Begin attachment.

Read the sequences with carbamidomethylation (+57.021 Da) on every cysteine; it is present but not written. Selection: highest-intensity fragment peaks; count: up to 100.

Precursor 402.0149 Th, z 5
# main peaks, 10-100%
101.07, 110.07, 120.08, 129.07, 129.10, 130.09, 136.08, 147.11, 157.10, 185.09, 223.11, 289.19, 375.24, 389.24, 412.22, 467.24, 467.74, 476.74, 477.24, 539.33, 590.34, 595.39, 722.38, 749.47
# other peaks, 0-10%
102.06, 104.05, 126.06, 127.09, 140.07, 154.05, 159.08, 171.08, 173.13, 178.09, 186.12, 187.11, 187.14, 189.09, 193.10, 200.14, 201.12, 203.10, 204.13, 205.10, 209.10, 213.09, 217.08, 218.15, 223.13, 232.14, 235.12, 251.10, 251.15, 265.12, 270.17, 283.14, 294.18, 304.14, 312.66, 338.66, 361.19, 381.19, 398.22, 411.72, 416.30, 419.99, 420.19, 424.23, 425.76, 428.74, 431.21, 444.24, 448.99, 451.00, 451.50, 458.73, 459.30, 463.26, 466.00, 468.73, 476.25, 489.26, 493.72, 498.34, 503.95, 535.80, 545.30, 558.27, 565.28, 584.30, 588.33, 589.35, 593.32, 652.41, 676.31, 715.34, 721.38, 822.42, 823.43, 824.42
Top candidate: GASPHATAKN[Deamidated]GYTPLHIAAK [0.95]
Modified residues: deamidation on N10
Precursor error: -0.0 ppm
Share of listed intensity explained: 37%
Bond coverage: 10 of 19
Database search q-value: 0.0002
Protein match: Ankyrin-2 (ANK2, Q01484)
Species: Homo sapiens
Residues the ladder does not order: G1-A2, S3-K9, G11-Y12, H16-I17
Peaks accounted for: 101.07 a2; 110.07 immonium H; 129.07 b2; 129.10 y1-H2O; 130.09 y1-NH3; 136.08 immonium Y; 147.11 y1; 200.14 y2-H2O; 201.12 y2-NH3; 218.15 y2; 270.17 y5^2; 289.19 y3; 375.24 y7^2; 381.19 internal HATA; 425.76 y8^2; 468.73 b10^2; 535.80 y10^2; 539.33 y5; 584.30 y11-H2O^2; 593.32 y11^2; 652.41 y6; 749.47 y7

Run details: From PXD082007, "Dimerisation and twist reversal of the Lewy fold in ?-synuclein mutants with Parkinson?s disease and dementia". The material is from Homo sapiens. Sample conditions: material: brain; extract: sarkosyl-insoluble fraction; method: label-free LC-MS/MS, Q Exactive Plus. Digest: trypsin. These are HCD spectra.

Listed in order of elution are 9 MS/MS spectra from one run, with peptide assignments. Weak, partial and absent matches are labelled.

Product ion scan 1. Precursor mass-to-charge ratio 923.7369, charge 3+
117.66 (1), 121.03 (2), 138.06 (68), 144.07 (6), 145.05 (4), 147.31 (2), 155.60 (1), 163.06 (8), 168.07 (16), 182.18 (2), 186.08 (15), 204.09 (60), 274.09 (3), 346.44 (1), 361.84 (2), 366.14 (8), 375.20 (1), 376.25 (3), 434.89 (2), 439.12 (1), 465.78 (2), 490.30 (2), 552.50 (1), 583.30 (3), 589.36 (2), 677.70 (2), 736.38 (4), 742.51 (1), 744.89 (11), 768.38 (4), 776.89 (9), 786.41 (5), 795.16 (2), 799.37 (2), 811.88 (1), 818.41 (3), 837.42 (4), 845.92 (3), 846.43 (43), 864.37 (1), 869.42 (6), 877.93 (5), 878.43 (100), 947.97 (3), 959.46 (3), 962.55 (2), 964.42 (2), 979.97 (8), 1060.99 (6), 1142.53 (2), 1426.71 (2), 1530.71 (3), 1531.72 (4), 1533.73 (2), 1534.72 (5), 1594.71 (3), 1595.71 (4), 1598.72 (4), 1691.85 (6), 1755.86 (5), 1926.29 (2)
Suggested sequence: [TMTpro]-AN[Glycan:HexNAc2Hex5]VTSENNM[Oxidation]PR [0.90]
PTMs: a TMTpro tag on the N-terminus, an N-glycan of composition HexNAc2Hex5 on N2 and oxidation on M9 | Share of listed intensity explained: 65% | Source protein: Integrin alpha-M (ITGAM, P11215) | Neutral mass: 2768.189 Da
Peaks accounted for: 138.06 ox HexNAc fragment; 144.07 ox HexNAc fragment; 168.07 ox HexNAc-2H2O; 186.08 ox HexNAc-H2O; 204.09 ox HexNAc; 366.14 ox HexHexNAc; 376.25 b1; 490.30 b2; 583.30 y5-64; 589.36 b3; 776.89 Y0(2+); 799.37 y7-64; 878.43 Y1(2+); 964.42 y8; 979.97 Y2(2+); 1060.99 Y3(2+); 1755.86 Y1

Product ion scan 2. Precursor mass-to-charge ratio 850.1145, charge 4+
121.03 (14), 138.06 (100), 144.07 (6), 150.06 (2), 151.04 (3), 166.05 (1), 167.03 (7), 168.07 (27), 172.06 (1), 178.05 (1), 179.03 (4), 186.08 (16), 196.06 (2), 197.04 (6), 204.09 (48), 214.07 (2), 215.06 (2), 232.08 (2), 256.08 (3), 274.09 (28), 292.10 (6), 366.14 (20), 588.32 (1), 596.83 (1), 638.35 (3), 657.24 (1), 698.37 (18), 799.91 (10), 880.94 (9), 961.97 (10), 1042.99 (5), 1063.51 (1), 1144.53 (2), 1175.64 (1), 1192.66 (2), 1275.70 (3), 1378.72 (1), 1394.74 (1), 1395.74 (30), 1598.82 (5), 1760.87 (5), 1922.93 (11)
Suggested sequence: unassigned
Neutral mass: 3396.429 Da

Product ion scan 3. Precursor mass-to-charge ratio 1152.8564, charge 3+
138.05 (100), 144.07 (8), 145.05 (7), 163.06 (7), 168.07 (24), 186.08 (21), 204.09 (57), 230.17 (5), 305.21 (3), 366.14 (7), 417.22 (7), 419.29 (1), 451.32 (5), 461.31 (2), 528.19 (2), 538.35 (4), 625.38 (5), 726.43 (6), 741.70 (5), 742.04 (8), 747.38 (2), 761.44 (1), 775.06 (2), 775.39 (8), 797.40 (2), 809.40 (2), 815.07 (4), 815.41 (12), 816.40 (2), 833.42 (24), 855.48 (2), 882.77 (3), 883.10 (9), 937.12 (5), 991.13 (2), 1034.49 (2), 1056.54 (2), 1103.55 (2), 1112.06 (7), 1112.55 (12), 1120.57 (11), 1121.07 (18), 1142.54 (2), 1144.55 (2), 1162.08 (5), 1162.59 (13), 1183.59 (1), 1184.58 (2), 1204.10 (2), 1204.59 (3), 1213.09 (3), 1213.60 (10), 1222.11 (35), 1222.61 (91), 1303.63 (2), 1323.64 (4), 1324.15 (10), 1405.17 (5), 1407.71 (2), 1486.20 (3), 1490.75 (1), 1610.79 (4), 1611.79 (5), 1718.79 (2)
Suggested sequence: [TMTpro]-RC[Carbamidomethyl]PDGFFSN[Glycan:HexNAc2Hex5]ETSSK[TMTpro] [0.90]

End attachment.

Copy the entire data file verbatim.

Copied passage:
Read the sequences with carbamidomethylation (+57.021 Da) on every cysteine; it is present but not written. Selection: highest-intensity fragment peaks; count: up to 100.

Precursor 402.0149 Th, z 5
# main peaks, 10-100%
101.07, 110.07, 120.08, 129.07, 129.10, 130.09, 136.08, 147.11, 157.10, 185.09, 223.11, 289.19, 375.24, 389.24, 412.22, 467.24, 467.74, 476.74, 477.24, 539.33, 590.34, 595.39, 722.38, 749.47
# other peaks, 0-10%
102.06, 104.05, 126.06, 127.09, 140.07, 154.05, 159.08, 171.08, 173.13, 178.09, 186.12, 187.11, 187.14, 189.09, 193.10, 200.14, 201.12, 203.10, 204.13, 205.10, 209.10, 213.09, 217.08, 218.15, 223.13, 232.14, 235.12, 251.10, 251.15, 265.12, 270.17, 283.14, 294.18, 304.14, 312.66, 338.66, 361.19, 381.19, 398.22, 411.72, 416.30, 419.99, 420.19, 424.23, 425.76, 428.74, 431.21, 444.24, 448.99, 451.00, 451.50, 458.73, 459.30, 463.26, 466.00, 468.73, 476.25, 489.26, 493.72, 498.34, 503.95, 535.80, 545.30, 558.27, 565.28, 584.30, 588.33, 589.35, 593.32, 652.41, 676.31, 715.34, 721.38, 822.42, 823.43, 824.42
Top candidate: GASPHATAKN[Deamidated]GYTPLHIAAK [0.95]
Modified residues: deamidation on N10
Precursor error: -0.0 ppm
Share of listed intensity explained: 37%
Bond coverage: 10 of 19
Database search q-value: 0.0002
Protein match: Ankyrin-2 (ANK2, Q01484)
Species: Homo sapiens
Residues the ladder does not order: G1-A2, S3-K9, G11-Y12, H16-I17
Peaks accounted for: 101.07 a2; 110.07 immonium H; 129.07 b2; 129.10 y1-H2O; 130.09 y1-NH3; 136.08 immonium Y; 147.11 y1; 200.14 y2-H2O; 201.12 y2-NH3; 218.15 y2; 270.17 y5^2; 289.19 y3; 375.24 y7^2; 381.19 internal HATA; 425.76 y8^2; 468.73 b10^2; 535.80 y10^2; 539.33 y5; 584.30 y11-H2O^2; 593.32 y11^2; 652.41 y6; 749.47 y7

Run details: From PXD082007, "Dimerisation and twist reversal of the Lewy fold in ?-synuclein mutants with Parkinson?s disease and dementia". The material is from Homo sapiens. Sample conditions: material: brain; extract: sarkosyl-insoluble fraction; method: label-free LC-MS/MS, Q Exactive Plus. Digest: trypsin. These are HCD spectra.

Listed in order of elution are 9 MS/MS spectra from one run, with peptide assignments. Weak, partial and absent matches are labelled.

Product ion scan 1. Precursor mass-to-charge ratio 923.7369, charge 3+
117.66 (1), 121.03 (2), 138.06 (68), 144.07 (6), 145.05 (4), 147.31 (2), 155.60 (1), 163.06 (8), 168.07 (16), 182.18 (2), 186.08 (15), 204.09 (60), 274.09 (3), 346.44 (1), 361.84 (2), 366.14 (8), 375.20 (1), 376.25 (3), 434.89 (2), 439.12 (1), 465.78 (2), 490.30 (2), 552.50 (1), 583.30 (3), 589.36 (2), 677.70 (2), 736.38 (4), 742.51 (1), 744.89 (11), 768.38 (4), 776.89 (9), 786.41 (5), 795.16 (2), 799.37 (2), 811.88 (1), 818.41 (3), 837.42 (4), 845.92 (3), 846.43 (43), 864.37 (1), 869.42 (6), 877.93 (5), 878.43 (100), 947.97 (3), 959.46 (3), 962.55 (2), 964.42 (2), 979.97 (8), 1060.99 (6), 1142.53 (2), 1426.71 (2), 1530.71 (3), 1531.72 (4), 1533.73 (2), 1534.72 (5), 1594.71 (3), 1595.71 (4), 1598.72 (4), 1691.85 (6), 1755.86 (5), 1926.29 (2)
Suggested sequence: [TMTpro]-AN[Glycan:HexNAc2Hex5]VTSENNM[Oxidation]PR [0.90]
PTMs: a TMTpro tag on the N-terminus, an N-glycan of composition HexNAc2Hex5 on N2 and oxidation on M9 | Share of listed intensity explained: 65% | Source protein: Integrin alpha-M (ITGAM, P11215) | Neutral mass: 2768.189 Da
Peaks accounted for: 138.06 ox HexNAc fragment; 144.07 ox HexNAc fragment; 168.07 ox HexNAc-2H2O; 186.08 ox HexNAc-H2O; 204.09 ox HexNAc; 366.14 ox HexHexNAc; 376.25 b1; 490.30 b2; 583.30 y5-64; 589.36 b3; 776.89 Y0(2+); 799.37 y7-64; 878.43 Y1(2+); 964.42 y8; 979.97 Y2(2+); 1060.99 Y3(2+); 1755.86 Y1

Product ion scan 2. Precursor mass-to-charge ratio 850.1145, charge 4+
121.03 (14), 138.06 (100), 144.07 (6), 150.06 (2), 151.04 (3), 166.05 (1), 167.03 (7), 168.07 (27), 172.06 (1), 178.05 (1), 179.03 (4), 186.08 (16), 196.06 (2), 197.04 (6), 204.09 (48), 214.07 (2), 215.06 (2), 232.08 (2), 256.08 (3), 274.09 (28), 292.10 (6), 366.14 (20), 588.32 (1), 596.83 (1), 638.35 (3), 657.24 (1), 698.37 (18), 799.91 (10), 880.94 (9), 961.97 (10), 1042.99 (5), 1063.51 (1), 1144.53 (2), 1175.64 (1), 1192.66 (2), 1275.70 (3), 1378.72 (1), 1394.74 (1), 1395.74 (30), 1598.82 (5), 1760.87 (5), 1922.93 (11)
Suggested sequence: unassigned
Neutral mass: 3396.429 Da

Product ion scan 3. Precursor mass-to-charge ratio 1152.8564, charge 3+
138.05 (100), 144.07 (8), 145.05 (7), 163.06 (7), 168.07 (24), 186.08 (21), 204.09 (57), 230.17 (5), 305.21 (3), 366.14 (7), 417.22 (7), 419.29 (1), 451.32 (5), 461.31 (2), 528.19 (2), 538.35 (4), 625.38 (5), 726.43 (6), 741.70 (5), 742.04 (8), 747.38 (2), 761.44 (1), 775.06 (2), 775.39 (8), 797.40 (2), 809.40 (2), 815.07 (4), 815.41 (12), 816.40 (2), 833.42 (24), 855.48 (2), 882.77 (3), 883.10 (9), 937.12 (5), 991.13 (2), 1034.49 (2), 1056.54 (2), 1103.55 (2), 1112.06 (7), 1112.55 (12), 1120.57 (11), 1121.07 (18), 1142.54 (2), 1144.55 (2), 1162.08 (5), 1162.59 (13), 1183.59 (1), 1184.58 (2), 1204.10 (2), 1204.59 (3), 1213.09 (3), 1213.60 (10), 1222.11 (35), 1222.61 (91), 1303.63 (2), 1323.64 (4), 1324.15 (10), 1405.17 (5), 1407.71 (2), 1486.20 (3), 1490.75 (1), 1610.79 (4), 1611.79 (5), 1718.79 (2)
Suggested sequence: [TMTpro]-RC[Carbamidomethyl]PDGFFSN[Glycan:HexNAc2Hex5]ETSSK[TMTpro] [0.90]